An open star cluster is a collection of 10 to several 1000 stars with a very faint center. Within the Milky Way, up to 15,000 such open star clusters are suspected. Until today 1,200 are known.
Since it is assumed that the stars in such an accumulation were formed at about the same time, their ages can be easily studied on the basis of this. In principle, open star clusters are rather young, since the clusters dissolve under the influence of external gravitational forces and therefore do not persist over a particularly long period of time.
In contrast to the more densely populated globular clusters, open star clusters have a different size, localization, age and formation, but especially a lower star density. The stars within an open cluster have similar properties. Thus the individual stars that are part of such a society have the same proper motion and the same radial velocity.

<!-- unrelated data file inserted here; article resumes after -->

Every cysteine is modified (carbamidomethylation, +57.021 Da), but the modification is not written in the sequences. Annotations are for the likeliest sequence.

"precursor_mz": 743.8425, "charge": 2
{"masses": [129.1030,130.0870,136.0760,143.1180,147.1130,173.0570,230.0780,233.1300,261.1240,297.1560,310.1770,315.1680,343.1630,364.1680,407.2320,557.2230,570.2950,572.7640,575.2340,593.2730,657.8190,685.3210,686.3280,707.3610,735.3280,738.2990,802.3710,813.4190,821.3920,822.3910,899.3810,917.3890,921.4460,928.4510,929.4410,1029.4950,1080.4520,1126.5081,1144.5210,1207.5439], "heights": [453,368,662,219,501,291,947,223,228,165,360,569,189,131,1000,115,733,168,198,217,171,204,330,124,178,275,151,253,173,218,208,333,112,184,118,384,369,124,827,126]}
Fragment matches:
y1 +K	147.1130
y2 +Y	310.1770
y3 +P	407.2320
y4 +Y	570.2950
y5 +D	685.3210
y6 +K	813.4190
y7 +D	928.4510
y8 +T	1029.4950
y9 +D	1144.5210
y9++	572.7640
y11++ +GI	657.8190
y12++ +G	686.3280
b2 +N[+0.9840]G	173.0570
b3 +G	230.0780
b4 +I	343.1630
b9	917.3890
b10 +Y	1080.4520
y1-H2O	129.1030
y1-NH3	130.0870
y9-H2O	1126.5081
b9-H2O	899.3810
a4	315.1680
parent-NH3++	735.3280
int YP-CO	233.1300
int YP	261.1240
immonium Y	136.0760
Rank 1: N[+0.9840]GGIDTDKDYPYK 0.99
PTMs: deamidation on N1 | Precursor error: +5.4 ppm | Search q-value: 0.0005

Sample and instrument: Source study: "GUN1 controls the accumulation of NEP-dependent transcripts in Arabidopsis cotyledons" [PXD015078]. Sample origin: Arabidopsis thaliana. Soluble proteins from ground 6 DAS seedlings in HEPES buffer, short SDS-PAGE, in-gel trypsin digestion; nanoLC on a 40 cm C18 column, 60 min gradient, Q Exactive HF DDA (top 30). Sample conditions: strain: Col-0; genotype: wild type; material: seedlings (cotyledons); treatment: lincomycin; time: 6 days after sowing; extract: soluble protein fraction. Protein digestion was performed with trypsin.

In terms of size, a star cluster is divided into its core and corona. The core of an open star cluster is 3 to 4 light years across. The corona extending around it covers a range of up to 20 light years.
Globular clusters contain mostly old stars. Open star clusters, on the other hand, disperse before the majority of the stars die, which is why the light is usually produced by the young, blue, hot stars. These have a higher weight and thus a shorter life expectancy.